Examined young children's use of the presence or absence of extrinsic reward to make inferences about the intrinsic motivation of another person. Previous research indicates that most kindergartners do not use a discounting heuristic, but it was hypothesized that these children may have misinterpreted the questions asked. 19 boys and 19 girls from kindergarten, 2nd and 4th grade were presented stories about children who were rewarded or not rewarded for performing various activities. Two forms of questioning about motivation were compared. When a traditional form was used, kindergartners did not show evidence of a discounting heuristic. When the questions were adjusted to ask more specifically about intrinsic motivation, Ss at all grade levels appeared to use a discounting heuristic. Results are discussed in terms of the parameters of the attributional effects, the possible mechanisms responsible for the phenomena, and the significance of the findings for other developmental research using self-report techniques. (17 ref) (PsycINFO Database Record (c) 2006 APA, all rights reserved).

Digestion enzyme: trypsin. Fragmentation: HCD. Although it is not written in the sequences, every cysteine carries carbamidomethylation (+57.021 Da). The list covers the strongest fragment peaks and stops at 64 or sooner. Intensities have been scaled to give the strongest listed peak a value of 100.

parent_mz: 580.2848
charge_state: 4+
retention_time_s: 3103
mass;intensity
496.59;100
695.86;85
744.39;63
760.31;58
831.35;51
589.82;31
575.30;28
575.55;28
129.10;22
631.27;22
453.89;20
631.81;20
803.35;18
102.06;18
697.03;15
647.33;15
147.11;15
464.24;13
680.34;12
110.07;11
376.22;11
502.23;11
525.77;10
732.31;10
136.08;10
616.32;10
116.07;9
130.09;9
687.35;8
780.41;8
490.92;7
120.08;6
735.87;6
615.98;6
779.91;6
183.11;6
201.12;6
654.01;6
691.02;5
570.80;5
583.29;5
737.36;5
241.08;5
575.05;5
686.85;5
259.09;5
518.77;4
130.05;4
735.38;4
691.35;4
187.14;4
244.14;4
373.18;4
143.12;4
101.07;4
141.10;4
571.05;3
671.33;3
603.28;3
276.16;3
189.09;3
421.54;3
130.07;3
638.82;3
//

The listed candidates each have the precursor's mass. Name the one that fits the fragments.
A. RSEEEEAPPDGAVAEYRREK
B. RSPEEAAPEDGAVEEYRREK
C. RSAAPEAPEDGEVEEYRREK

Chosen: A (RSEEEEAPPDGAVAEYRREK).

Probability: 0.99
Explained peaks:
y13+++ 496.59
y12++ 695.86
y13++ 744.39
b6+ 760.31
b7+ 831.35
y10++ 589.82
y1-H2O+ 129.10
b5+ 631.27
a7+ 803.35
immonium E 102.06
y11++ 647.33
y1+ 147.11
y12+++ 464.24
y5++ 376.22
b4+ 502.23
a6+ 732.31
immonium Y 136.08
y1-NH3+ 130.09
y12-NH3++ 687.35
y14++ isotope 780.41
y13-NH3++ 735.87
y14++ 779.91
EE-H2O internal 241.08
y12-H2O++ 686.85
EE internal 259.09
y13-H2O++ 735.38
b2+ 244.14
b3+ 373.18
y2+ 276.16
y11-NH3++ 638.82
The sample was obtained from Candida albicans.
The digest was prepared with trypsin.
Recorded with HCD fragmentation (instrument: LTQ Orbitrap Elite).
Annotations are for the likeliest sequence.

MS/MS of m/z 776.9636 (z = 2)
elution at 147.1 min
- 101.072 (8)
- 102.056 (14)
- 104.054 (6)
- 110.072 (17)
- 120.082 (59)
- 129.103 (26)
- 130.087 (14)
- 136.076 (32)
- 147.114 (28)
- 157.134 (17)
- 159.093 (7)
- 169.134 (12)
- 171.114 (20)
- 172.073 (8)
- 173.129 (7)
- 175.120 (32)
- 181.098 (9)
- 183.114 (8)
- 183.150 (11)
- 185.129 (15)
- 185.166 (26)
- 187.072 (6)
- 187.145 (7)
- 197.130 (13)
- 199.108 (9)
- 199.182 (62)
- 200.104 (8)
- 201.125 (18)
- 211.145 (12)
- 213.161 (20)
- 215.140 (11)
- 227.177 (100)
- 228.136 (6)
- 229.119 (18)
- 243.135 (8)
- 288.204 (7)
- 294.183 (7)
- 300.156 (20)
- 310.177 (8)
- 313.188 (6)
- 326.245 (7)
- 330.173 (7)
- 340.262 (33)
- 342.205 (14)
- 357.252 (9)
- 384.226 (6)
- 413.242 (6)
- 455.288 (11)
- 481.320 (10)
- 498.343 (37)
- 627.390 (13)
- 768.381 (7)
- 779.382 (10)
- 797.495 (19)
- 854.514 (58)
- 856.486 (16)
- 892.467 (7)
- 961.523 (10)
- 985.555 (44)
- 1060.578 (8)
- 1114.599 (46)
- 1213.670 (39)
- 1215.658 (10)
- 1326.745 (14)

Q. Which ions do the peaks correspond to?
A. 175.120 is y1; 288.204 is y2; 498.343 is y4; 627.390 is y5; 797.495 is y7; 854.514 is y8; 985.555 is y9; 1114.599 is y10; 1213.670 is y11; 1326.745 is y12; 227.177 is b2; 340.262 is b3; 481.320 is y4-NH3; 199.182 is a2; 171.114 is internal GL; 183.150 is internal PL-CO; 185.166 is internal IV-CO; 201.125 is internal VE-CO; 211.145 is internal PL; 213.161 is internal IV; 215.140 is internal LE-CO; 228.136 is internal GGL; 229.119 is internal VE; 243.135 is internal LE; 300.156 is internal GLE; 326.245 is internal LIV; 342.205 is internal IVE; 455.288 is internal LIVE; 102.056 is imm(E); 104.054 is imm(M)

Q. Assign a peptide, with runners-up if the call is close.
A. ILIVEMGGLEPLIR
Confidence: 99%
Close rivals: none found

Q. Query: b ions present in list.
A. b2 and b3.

All Science Journal Classification (ASJC) codes
- Developmental and Educational Psychology
- Life-span and Life-course Studies